Architect Philip Johnson introduced the principle of “safe danger” into his designs.
He would design steps fostering a sense of imbalance or unease. He would also create the illusion of a potential fall due to a lack of a balustrade, but then include a concealed soft landing area.
Arguably, his best known completed design project was the Glass House in rural Connecticut. This was a 40 acre retreat containing numerous specialist buildings and a house with all four walls constructed of glass.
Johnson fell out with his arguably better known mentor Mies van de Rohe because of his insistence on including classical references within his mainly stark, modern designs.
Mies, the designer of the classic Barcelona Chair, was not amused by such excess.
Later, Johnson became a champion of post-modern design, a 1980s style incorporating obvious references to past classical styles.
Done well, this design ethos produced some interesting modern buildings, but there are a few unfortunate copies around New Zealand.
This was a difficult era in our construction history, leading up to the financial collapse of the late 1980s.
While the crash was not caused by this new approach to design, the post-modern style did reflect a more profligate time.
State of the industry
Someone recently questioned my right to use the title architect. The matter was amicably resolved by our registration board, who were only concerned that I was not directly engaged in design and construction — a requirement of my current status.
However, it has led me to reflect on whether my profession and, in fact, other members of the design and construction industry, take a too narrow view of what and who we are.
In 1979, the new Practice Division of the New Zealand Institute of Architects conducted a survey of the profession called Practice in the 80s.
This offered a useful benchmark for the profession, potentially helping them decide on the best way forward for architects and for the industry.
Unfortunately, the 1980s was like a small nuclear explosion, decimating my profession, and ultimately leading to a much reduced role for architects in the design and construction process.
The financial downside of this era didn’t help much either. I decided on a sideways move away from direct involvement in architecture, but many others stuck it out.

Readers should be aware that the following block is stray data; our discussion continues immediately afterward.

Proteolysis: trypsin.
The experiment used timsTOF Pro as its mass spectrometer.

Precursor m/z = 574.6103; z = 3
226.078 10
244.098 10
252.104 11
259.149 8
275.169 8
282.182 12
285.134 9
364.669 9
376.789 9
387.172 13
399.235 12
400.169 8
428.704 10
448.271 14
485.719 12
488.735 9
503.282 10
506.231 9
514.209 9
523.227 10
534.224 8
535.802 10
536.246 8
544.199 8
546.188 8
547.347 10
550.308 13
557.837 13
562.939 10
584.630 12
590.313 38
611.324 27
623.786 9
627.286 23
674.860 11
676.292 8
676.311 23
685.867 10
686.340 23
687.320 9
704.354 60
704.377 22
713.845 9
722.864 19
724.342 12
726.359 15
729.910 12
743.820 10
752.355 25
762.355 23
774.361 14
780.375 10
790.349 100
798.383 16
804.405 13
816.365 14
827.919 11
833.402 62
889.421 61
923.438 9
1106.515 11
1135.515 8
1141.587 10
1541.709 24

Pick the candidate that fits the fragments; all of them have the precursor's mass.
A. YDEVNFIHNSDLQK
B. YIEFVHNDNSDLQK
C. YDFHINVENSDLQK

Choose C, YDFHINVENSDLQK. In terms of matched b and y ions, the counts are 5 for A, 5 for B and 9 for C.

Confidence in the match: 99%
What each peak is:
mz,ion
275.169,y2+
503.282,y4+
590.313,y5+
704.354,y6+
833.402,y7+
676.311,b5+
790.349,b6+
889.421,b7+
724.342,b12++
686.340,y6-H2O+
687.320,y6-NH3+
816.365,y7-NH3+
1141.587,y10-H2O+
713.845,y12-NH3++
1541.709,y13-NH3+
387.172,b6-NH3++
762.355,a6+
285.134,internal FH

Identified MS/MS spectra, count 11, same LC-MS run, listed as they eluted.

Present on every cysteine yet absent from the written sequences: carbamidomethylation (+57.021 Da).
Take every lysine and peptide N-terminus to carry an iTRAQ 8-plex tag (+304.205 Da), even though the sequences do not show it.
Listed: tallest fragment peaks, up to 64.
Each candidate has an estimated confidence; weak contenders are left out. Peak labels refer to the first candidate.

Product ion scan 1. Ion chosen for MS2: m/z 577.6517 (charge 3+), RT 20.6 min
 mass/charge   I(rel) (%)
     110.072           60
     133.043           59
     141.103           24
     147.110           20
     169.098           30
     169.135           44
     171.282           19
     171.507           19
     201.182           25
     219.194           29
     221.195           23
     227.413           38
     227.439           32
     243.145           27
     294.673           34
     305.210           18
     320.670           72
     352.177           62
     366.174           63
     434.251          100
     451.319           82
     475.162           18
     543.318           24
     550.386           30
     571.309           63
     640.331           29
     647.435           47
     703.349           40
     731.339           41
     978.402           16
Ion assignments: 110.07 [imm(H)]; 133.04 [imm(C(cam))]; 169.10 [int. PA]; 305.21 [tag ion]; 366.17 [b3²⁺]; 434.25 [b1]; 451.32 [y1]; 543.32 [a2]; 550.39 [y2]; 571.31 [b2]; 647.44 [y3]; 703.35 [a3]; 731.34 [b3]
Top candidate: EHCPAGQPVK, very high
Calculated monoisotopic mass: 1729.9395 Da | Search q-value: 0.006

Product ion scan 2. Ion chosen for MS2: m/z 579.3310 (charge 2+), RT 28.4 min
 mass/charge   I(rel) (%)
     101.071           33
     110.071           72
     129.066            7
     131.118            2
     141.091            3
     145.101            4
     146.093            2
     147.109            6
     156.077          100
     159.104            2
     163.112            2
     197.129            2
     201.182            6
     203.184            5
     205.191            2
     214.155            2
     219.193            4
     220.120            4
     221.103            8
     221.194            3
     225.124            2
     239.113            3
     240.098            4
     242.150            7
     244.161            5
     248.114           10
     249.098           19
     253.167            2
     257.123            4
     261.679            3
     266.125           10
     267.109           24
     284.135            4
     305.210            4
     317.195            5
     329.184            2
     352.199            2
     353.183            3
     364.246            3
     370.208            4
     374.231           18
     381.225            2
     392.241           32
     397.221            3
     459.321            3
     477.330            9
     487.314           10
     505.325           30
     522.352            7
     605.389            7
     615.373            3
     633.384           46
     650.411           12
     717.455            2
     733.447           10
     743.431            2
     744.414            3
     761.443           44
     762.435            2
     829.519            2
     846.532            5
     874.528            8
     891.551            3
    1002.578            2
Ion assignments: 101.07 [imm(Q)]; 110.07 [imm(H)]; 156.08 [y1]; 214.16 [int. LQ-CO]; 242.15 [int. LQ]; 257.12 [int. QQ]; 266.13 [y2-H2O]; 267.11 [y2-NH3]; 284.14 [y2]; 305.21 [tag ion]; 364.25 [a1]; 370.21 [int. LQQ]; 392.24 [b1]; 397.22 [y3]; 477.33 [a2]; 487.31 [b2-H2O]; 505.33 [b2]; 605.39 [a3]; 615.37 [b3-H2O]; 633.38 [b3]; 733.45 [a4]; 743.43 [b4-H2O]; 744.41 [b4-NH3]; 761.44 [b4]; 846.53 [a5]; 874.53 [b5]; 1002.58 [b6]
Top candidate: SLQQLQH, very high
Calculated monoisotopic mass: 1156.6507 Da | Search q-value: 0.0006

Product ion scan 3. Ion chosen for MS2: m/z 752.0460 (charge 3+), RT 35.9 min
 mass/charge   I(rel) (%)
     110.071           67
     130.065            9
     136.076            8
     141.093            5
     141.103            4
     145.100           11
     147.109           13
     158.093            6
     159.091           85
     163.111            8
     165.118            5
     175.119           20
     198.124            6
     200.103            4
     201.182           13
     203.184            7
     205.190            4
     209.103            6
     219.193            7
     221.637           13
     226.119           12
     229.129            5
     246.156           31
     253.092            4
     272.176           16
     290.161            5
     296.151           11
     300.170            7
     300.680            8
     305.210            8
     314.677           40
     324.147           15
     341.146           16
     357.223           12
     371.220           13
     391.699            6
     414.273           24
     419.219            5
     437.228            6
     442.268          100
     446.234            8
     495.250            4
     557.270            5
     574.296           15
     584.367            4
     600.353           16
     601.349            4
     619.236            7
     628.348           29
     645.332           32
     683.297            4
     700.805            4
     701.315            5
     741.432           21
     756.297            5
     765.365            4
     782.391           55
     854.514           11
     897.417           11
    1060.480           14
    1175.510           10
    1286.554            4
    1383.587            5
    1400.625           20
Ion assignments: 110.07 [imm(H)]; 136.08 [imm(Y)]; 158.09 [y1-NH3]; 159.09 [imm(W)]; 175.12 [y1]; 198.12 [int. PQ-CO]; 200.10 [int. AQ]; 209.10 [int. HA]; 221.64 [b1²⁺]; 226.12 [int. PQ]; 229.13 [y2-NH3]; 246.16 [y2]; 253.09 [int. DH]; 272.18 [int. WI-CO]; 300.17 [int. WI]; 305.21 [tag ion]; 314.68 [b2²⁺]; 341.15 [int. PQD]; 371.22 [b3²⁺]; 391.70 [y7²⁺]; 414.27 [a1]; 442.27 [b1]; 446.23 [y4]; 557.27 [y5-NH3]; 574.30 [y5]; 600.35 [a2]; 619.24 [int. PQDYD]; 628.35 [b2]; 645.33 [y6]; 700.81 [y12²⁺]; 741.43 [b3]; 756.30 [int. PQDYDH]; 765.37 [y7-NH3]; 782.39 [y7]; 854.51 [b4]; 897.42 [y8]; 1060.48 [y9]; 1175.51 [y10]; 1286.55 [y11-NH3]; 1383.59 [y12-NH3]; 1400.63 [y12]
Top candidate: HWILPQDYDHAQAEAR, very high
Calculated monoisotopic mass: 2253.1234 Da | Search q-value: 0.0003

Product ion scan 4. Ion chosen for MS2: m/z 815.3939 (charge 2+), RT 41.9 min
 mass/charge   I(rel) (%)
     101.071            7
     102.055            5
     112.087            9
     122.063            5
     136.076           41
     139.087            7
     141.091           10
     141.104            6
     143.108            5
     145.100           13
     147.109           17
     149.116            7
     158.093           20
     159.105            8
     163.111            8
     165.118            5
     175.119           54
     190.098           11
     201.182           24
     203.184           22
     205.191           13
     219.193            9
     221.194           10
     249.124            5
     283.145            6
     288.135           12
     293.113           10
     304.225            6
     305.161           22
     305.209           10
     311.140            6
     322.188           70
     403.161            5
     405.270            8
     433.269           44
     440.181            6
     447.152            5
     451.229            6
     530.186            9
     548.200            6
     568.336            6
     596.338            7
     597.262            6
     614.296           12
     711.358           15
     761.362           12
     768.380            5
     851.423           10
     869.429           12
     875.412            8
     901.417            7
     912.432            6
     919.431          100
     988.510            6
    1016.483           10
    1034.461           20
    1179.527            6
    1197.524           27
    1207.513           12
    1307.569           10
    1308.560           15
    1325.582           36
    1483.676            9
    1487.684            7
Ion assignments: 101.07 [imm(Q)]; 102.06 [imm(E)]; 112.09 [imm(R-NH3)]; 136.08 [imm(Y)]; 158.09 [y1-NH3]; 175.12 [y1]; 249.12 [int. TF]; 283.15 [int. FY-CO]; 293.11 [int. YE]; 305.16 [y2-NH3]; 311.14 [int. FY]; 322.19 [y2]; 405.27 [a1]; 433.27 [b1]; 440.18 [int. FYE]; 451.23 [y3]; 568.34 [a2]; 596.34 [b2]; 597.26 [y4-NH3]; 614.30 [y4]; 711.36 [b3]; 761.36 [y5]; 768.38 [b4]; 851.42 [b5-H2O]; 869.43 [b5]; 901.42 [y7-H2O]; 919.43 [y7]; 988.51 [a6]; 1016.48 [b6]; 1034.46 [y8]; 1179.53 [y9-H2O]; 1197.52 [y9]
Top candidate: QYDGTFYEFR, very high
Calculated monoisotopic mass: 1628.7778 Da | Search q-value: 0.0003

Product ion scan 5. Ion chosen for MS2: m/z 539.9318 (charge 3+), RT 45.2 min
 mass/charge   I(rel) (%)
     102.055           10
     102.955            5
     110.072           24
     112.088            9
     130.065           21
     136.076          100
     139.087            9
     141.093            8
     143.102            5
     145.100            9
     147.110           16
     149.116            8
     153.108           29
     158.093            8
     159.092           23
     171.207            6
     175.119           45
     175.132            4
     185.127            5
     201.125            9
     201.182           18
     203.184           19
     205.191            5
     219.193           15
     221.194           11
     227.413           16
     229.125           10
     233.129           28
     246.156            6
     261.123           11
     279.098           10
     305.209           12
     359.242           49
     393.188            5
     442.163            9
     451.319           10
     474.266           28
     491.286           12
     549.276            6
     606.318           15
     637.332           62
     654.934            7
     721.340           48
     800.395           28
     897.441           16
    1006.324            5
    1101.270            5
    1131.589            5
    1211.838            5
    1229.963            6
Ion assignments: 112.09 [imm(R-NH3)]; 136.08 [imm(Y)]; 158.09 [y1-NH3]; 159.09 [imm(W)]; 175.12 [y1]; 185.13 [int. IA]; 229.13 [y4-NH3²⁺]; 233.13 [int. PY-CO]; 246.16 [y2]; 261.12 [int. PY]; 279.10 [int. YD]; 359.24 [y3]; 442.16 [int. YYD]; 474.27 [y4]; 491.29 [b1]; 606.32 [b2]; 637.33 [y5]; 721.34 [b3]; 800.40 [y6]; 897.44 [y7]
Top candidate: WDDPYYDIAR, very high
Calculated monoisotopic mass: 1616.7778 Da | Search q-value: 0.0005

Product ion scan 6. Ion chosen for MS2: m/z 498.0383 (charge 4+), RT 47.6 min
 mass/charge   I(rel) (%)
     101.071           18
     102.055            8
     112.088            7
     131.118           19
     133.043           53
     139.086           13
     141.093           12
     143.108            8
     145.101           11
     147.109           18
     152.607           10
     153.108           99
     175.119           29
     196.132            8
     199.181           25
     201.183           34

Game show USA
I recently spent time in the USA, during the reality show version of a presidential race. As one commentator said: “The two candidates are engaged in a race to the bottom.”
The divisive and personality-based approach of both major political parties has led many in the USA to question whether there needs to be a new look at the state of their nation — and how to move the debate away from personalities and towards policies that actually improve the lot of all Americans.
For quite different reasons, it’s time for our industry to take a hard look at itself — an industry still suffering from the fallout of the weathertightness issue and the broader issues of built cost and quality.
We not only have problems delivering buildings that people can afford and trust to retain their value.
We are also faced with a potential revolution in introducing new, exciting, but challenging, technologies.
I counsel all industry bodies, professional and practical, along with relevant government entities, to take the time to sit down and decide whether our industry is up to the task of meeting current and future challenges.
Essentially, is there a better way? I believe that my industry is too divided and too self-focused to take up such a challenge. I would love you all to prove me wrong.
The recent Constructive Forum was well meaning but, like all such conferences, nothing was decided, and the participants will, no doubt, go back to their jobs and forget about it for another year. Not good enough.
I was pleased to see that Bob Dylan was given the 2016 Nobel Prize for literature. I recently read that Dylan never quite understood where his words and images came from.
Joan Baez recalled how Dylan once complimented her on the song Love is just a four letter word, oblivious to the fact he had written the song for her the night before.
Leonard Cohen, in conversation with Dylan, admitted his song Hallelujah went through numerous iterations over a number of years. In response, Dylan said some of his best songs took as long as 15 minutes to write. Genius.
Singer David Bowie liked to write individual phrases then scatter them on the floor and take a random selection to form the final lyrics.
And it is reputed that Frank Lloyd Wright designed his iconic house Falling Water in less than the four hours it took his client to drive to Wright’s studio from Chicago. But as Wright said: “My designs are only recorded on paper.”